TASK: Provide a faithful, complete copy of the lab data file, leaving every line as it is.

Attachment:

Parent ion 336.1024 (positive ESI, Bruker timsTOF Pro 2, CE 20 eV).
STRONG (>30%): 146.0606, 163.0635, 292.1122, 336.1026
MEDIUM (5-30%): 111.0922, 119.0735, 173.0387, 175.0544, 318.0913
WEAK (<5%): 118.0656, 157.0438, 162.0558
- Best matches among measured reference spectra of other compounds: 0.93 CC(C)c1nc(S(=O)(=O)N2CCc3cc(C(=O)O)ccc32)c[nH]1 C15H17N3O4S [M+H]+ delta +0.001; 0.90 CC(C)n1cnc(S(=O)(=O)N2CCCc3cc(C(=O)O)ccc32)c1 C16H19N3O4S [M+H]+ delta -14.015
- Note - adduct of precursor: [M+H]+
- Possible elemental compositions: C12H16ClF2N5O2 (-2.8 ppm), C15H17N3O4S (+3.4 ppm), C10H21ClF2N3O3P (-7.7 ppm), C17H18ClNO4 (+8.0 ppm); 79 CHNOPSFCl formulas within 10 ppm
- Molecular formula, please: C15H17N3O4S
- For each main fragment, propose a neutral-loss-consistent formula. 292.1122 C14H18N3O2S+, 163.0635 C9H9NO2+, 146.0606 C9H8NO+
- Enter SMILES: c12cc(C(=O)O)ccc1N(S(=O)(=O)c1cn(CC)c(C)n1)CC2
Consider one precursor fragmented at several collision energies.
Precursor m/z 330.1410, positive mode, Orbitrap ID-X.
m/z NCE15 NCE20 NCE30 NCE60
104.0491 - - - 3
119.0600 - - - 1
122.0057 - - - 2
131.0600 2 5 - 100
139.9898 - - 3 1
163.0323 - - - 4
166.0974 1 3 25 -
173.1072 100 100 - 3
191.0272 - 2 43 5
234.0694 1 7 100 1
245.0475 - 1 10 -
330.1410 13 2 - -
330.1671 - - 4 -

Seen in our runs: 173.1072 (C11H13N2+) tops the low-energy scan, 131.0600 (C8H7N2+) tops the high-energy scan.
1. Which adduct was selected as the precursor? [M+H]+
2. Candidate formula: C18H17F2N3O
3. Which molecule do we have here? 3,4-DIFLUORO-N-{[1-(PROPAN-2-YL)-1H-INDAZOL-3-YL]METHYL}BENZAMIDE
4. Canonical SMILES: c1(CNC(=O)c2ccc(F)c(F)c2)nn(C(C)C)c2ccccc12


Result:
Parent ion 336.1024 (positive ESI, Bruker timsTOF Pro 2, CE 20 eV).
STRONG (>30%): 146.0606, 163.0635, 292.1122, 336.1026
MEDIUM (5-30%): 111.0922, 119.0735, 173.0387, 175.0544, 318.0913
WEAK (<5%): 118.0656, 157.0438, 162.0558
- Best matches among measured reference spectra of other compounds: 0.93 CC(C)c1nc(S(=O)(=O)N2CCc3cc(C(=O)O)ccc32)c[nH]1 C15H17N3O4S [M+H]+ delta +0.001; 0.90 CC(C)n1cnc(S(=O)(=O)N2CCCc3cc(C(=O)O)ccc32)c1 C16H19N3O4S [M+H]+ delta -14.015
- Note - adduct of precursor: [M+H]+
- Possible elemental compositions: C12H16ClF2N5O2 (-2.8 ppm), C15H17N3O4S (+3.4 ppm), C10H21ClF2N3O3P (-7.7 ppm), C17H18ClNO4 (+8.0 ppm); 79 CHNOPSFCl formulas within 10 ppm
- Molecular formula, please: C15H17N3O4S
- For each main fragment, propose a neutral-loss-consistent formula. 292.1122 C14H18N3O2S+, 163.0635 C9H9NO2+, 146.0606 C9H8NO+
- Enter SMILES: c12cc(C(=O)O)ccc1N(S(=O)(=O)c1cn(CC)c(C)n1)CC2
Consider one precursor fragmented at several collision energies.
Precursor m/z 330.1410, positive mode, Orbitrap ID-X.
m/z NCE15 NCE20 NCE30 NCE60
104.0491 - - - 3
119.0600 - - - 1
122.0057 - - - 2
131.0600 2 5 - 100
139.9898 - - 3 1
163.0323 - - - 4
166.0974 1 3 25 -
173.1072 100 100 - 3
191.0272 - 2 43 5
234.0694 1 7 100 1
245.0475 - 1 10 -
330.1410 13 2 - -
330.1671 - - 4 -

Seen in our runs: 173.1072 (C11H13N2+) tops the low-energy scan, 131.0600 (C8H7N2+) tops the high-energy scan.
1. Which adduct was selected as the precursor? [M+H]+
2. Candidate formula: C18H17F2N3O
3. Which molecule do we have here? 3,4-DIFLUORO-N-{[1-(PROPAN-2-YL)-1H-INDAZOL-3-YL]METHYL}BENZAMIDE
4. Canonical SMILES: c1(CNC(=O)c2ccc(F)c(F)c2)nn(C(C)C)c2ccccc12